“I’ve always believed that happiness is just around the corner. The trick is finding the right corner.” - Eric Weiner, The Geography of Bliss
According to Weiner, that corner has more to do with family, friends and trust than, well, money. Your first reaction to this may very well be “No shit, Sherlock” (as was mine) but really, how many of us live lives ungoverned by the want of material things? We’re all familiar with the age-old adage, Money won’t buy you happiness, so why is it that I’m still dreaming of the day when I can call a Herman Miller Eames chair (in traditional black leather with Walnut Veneer) my very own? Exactly.
Weiner travels across the globe to the Netherlands, Switzerland, Bhutan, Qatar, Iceland, Moldova, Thailand, Great Britain, India and finally back to America to try and answer the question as to what really makes people happy. Weiner’s account is thought-provoking, witty and surprisingly funny.
On crossing immigration in England:
“I arrive, bleary eyed, at London’s Heathrow Airport, my mood elevated by the fact that the United States and Britain enjoy a ‘special relationship,’ as Winston Churchill called it… I was feeling special indeed, uncharacteristically relaxed, as I strolled up to the immigration official. We’re pals, he and I. Even his clothes put me at ease. Instead of police or military uniforms, British immigration officers wear blazers, as if you were attending some fancy cocktail party and they were your host.
I hand the man in the blazer my passport, figuring this shouldn’t take long.
‘What is your purpose for visiting the UK?’
‘I’m doing research for a book.’
‘And what exactly is this book about?’
Until now, he has been glancing down at my passport, but now he looks me squarely in the eye. It is not the look of a pal.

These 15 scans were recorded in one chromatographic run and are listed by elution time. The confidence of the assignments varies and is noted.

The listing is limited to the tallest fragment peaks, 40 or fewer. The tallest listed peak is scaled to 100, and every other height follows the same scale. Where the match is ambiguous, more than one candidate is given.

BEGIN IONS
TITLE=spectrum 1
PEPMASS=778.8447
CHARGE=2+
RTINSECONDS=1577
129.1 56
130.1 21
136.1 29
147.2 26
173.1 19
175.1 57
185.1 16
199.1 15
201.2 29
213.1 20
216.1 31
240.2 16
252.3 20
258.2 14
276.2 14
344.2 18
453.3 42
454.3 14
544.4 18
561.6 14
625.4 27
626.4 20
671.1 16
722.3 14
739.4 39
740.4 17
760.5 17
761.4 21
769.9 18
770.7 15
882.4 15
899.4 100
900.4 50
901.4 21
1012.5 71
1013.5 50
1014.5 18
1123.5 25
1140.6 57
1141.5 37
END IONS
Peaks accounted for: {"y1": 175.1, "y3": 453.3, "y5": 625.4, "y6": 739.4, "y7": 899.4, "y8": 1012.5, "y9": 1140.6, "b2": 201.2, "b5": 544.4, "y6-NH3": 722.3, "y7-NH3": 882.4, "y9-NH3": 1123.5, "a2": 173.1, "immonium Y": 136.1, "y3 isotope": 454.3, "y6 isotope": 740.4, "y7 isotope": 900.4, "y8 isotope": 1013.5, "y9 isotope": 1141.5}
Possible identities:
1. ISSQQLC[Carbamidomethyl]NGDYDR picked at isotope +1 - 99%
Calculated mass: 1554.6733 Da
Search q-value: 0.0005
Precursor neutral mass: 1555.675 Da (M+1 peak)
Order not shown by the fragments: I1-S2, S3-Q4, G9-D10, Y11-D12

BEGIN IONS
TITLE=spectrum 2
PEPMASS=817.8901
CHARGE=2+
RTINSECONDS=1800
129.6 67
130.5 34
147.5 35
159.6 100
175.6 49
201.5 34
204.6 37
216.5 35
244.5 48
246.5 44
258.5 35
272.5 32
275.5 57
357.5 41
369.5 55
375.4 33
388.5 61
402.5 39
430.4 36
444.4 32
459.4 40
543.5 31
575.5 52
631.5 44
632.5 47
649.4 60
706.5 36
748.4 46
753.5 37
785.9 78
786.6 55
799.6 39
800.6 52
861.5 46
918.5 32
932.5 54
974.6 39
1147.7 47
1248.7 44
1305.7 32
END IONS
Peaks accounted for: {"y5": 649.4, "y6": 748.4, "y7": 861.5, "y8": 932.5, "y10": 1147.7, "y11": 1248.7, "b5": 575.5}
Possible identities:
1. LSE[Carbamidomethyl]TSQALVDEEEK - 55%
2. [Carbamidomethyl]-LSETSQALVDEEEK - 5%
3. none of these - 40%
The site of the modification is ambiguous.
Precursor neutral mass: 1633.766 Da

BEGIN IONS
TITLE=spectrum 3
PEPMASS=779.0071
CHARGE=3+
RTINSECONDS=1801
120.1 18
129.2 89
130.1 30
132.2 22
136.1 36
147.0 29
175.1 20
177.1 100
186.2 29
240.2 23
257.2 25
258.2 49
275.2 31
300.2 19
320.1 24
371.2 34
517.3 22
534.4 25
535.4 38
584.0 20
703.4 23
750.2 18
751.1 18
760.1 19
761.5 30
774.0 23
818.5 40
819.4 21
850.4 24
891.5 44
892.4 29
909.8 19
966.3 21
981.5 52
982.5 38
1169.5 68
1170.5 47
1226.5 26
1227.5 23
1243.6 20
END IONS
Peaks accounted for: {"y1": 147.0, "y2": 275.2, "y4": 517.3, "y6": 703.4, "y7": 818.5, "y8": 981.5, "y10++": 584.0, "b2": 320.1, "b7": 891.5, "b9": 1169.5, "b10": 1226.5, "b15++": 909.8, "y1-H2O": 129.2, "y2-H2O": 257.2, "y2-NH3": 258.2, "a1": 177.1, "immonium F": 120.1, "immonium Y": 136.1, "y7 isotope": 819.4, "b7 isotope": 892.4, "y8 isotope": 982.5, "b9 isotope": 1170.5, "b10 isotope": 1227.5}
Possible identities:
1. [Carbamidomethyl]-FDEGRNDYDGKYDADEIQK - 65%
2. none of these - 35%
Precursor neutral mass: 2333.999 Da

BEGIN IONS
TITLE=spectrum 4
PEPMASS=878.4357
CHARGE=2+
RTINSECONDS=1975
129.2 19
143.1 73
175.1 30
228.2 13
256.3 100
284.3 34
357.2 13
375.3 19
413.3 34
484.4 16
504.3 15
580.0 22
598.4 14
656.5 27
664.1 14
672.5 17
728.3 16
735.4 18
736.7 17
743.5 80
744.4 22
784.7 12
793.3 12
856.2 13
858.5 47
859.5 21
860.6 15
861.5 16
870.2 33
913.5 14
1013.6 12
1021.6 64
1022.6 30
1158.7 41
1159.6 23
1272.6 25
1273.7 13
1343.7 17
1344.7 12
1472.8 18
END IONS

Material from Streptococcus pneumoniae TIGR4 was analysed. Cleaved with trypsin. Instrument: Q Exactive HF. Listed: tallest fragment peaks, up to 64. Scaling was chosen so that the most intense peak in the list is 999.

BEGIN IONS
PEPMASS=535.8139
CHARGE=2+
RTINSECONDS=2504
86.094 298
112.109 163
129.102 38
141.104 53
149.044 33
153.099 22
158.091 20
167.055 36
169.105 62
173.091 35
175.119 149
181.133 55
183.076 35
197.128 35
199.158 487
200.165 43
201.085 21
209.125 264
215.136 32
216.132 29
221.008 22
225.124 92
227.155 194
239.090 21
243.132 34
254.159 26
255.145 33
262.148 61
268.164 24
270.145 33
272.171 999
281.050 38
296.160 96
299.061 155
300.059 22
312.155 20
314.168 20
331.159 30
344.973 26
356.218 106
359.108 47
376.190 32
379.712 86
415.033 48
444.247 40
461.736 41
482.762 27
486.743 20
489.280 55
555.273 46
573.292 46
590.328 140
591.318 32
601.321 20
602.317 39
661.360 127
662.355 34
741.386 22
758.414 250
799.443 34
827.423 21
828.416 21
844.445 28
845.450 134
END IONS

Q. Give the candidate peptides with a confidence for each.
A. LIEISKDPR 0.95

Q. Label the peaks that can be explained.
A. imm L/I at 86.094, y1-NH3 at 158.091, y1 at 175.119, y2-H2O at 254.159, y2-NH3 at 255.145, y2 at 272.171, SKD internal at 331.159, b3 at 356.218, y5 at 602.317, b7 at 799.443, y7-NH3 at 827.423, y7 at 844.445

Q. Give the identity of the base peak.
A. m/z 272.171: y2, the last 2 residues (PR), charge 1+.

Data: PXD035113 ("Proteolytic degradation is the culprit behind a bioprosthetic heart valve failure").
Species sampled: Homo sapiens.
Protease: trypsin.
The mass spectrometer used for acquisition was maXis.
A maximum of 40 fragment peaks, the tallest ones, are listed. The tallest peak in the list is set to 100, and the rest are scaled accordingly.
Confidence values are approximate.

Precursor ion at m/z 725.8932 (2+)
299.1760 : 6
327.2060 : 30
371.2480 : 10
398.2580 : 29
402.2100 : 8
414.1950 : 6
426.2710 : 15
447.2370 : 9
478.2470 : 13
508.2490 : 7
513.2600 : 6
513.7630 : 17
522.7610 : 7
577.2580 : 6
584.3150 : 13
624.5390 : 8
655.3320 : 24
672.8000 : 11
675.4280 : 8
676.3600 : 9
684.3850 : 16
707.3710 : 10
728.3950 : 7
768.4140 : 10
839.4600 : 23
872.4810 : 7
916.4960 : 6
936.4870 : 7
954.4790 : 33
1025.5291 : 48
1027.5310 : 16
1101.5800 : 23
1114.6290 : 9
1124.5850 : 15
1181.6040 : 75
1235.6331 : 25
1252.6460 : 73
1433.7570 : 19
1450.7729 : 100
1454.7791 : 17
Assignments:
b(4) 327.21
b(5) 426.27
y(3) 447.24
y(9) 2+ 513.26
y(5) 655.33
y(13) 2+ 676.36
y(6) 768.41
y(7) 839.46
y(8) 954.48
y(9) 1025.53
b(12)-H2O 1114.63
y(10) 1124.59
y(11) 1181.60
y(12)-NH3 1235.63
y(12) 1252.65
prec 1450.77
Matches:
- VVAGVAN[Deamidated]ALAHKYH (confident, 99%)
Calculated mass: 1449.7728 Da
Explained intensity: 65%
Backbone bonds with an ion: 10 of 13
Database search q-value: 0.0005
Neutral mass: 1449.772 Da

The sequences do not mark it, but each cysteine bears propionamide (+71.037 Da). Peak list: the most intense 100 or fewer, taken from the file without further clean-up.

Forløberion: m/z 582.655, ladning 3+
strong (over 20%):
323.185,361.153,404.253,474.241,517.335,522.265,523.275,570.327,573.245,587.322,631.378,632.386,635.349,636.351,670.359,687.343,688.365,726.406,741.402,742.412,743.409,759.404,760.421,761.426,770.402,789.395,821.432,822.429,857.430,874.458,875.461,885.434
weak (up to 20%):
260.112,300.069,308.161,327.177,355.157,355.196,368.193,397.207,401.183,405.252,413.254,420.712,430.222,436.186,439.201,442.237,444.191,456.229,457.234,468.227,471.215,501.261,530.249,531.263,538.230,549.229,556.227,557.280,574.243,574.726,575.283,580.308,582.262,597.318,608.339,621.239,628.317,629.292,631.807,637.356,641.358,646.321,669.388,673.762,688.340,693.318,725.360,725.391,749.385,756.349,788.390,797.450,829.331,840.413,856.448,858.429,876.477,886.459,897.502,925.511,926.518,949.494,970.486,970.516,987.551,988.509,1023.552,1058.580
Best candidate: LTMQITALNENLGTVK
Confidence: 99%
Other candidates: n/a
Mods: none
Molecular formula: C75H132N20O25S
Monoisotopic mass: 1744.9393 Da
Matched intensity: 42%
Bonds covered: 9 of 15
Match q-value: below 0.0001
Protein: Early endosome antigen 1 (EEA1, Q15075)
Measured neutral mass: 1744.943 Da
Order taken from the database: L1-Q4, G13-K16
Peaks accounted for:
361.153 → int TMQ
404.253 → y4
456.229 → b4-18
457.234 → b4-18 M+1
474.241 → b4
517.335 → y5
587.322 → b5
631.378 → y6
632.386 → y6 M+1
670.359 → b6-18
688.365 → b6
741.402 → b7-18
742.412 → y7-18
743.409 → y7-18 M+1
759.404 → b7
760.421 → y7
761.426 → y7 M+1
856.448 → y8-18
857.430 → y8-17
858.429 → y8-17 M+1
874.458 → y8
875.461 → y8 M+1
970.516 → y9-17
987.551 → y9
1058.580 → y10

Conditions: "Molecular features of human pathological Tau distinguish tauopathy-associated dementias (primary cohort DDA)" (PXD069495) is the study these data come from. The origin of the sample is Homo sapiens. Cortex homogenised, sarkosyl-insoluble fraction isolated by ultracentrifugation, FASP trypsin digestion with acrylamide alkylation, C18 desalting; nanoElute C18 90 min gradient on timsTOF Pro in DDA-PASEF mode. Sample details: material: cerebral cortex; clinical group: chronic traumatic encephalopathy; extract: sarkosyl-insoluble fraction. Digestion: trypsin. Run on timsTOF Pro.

‘In the UK?’
Clearly my story is not plausible…. Finally, after twenty minutes of grilling, just when I fear the possible onset of a cavity search, he stamps my passport reluctantly.
‘Suspicion of happiness is in our blood,’ said English travel writer E.V. Lucas. Or, as one Brit told me, in colloquial American so I could understand, ‘We don’t do happiness.’ No indeed. A stiff upper lip may come in handy when German bombs are raining down, but it gets in the way of a good smile.”
See? Quality writing. Quality sense of humor. Two thumbs up from me.
And to remind myself that I really don’t need another J. Crew cardigan to add to my already burgeoning collection to be happy, here are a few things that actually make me happy:
- Running the lake with my dad and our dog
- 3-hour dinners with friends that fly by in the blink of an eye
- Reading a book in a comfy chair bathed in sunlight
- Painting my nails with my sister
- Baking cookies that make the entire house smell like Christmas
- Laughing till I can’t breathe watching my mom dance to “Proud Mary” on her Wii Fit
- Really hot tea